AB: When I came to the U.S. as a graduate student, I thought I knew the country because I had been immersed in the American culture. I had read Steinbeck and Faulkner, Morrison and Dickinson, Poe and King, and I watched American TV shows, and so I thought I was not going to be surprised by much. But, of course, I was wrong. I knew one or two of many complex versions of this country.
    As for isolation, neither South Carolina, where I went to grad school, nor Indiana, where I live now are known for large Polish populations. It’s true that I miss speaking and hearing my native language, tasting traditional Polish foods, having immediate access to all the new books and magazines and films coming out of Poland. And yet I understand that I tend to idealize my native country, perhaps due to the distance, and I tend to forget the things I wanted to escape when I applied for scholarships to distant countries: the parochialism, the religious adherence to the past, the unquestioning attachment to traditions even if they harm living, breathing human beings. In other words, my attitude toward my home country is complicated.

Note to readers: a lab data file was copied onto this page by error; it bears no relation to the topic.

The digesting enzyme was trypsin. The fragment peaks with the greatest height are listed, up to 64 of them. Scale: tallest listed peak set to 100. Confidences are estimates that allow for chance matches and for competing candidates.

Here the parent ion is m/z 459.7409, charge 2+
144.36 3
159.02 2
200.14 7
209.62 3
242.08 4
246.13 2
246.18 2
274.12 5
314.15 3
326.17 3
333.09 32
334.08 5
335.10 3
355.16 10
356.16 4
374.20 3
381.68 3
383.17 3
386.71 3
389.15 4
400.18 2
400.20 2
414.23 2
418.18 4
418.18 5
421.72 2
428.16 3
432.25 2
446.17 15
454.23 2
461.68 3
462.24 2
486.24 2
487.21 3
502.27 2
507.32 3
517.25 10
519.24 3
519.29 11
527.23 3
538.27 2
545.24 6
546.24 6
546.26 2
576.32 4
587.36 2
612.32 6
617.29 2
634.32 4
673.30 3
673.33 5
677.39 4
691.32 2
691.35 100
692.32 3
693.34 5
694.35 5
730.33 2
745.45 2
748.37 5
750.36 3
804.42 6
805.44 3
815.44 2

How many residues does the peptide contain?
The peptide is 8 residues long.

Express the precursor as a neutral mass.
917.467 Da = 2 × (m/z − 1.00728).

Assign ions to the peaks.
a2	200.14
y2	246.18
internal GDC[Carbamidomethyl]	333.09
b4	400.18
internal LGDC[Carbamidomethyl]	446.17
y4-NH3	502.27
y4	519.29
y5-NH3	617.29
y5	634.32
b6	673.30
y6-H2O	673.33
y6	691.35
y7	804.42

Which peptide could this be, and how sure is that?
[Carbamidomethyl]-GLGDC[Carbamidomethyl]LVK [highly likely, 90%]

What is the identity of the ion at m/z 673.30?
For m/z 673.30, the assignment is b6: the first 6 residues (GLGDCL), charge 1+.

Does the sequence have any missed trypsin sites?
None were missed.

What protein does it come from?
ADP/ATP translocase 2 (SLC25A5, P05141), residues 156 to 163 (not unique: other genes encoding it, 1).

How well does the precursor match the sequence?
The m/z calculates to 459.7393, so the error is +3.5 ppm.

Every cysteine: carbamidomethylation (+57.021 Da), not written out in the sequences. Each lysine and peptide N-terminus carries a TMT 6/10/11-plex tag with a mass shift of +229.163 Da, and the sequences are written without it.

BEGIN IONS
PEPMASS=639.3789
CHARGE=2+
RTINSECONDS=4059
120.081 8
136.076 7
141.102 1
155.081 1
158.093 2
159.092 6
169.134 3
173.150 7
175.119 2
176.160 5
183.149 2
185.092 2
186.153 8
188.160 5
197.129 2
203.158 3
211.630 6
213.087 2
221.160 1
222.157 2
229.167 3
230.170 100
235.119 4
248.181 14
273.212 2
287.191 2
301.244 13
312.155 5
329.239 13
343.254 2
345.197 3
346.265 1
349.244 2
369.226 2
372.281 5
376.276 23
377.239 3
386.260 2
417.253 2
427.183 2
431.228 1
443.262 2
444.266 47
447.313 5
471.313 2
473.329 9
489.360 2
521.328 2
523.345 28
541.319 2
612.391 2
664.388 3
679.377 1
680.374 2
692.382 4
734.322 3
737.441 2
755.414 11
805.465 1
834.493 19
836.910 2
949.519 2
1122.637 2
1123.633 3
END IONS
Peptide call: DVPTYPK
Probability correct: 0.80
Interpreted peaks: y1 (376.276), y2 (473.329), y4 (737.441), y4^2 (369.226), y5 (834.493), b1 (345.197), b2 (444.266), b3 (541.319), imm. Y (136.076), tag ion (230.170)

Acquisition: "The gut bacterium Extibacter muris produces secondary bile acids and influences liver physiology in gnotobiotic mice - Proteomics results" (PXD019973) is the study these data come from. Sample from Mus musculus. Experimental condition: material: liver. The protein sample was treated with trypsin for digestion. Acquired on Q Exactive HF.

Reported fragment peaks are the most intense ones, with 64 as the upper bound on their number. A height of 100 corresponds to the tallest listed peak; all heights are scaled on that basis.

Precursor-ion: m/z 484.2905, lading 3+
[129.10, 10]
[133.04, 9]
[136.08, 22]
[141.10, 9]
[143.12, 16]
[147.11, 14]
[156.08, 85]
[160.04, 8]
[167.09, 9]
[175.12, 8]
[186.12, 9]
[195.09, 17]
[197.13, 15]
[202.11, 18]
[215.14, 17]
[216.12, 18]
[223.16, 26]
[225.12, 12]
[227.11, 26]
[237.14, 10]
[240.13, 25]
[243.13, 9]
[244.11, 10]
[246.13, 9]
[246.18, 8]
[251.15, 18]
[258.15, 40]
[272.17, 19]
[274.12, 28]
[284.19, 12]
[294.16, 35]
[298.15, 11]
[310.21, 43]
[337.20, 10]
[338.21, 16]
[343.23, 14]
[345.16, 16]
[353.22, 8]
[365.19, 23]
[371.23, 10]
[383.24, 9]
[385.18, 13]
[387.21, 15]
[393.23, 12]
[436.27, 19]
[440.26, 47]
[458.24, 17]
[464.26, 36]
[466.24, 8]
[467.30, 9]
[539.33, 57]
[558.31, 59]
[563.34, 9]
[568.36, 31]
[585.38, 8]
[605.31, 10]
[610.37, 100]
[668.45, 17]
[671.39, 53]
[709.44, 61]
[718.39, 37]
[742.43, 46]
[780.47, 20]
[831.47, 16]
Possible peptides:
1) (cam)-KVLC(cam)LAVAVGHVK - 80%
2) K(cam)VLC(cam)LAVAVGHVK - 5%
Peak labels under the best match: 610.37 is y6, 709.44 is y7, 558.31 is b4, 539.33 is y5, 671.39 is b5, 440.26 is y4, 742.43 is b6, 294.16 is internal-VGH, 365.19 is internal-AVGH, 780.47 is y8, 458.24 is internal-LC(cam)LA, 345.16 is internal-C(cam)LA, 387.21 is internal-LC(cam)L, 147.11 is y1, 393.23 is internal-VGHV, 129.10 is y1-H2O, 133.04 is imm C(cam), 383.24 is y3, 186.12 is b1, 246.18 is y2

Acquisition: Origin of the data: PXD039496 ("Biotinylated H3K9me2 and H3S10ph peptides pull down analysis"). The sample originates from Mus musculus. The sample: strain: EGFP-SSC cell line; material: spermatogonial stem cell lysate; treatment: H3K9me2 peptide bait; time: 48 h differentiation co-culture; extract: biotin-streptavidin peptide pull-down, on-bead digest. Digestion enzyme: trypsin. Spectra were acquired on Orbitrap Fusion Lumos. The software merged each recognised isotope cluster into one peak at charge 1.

Inscape: In the book, you talked about how you initially wrote to understand your mother’s past actions, which led to a deeper exploration of your country’s history and extended family relations. Do you feel that your past is clearer to you after writing this book, or do you find yourself left with more questions?

AB: What writing this book helped me realize is that there is more to my mother’s alcohol use disorder and lack of warmth than I had initially thought, that there is epigenetic trauma behind her aggression, that the political and historical context behind her own childhood and early adulthood played a significant role in shaping her as a grown woman, mother, and wife. I also realized that hiding trauma and suppressing unsightly emotions perpetuate dysfunctional behaviors and patterns. I don’t know whether I sufficiently answered the questions I was asking at the beginning of the writing process, but I do know that writing helped me ask the right questions and accept ambiguous and incomplete answers.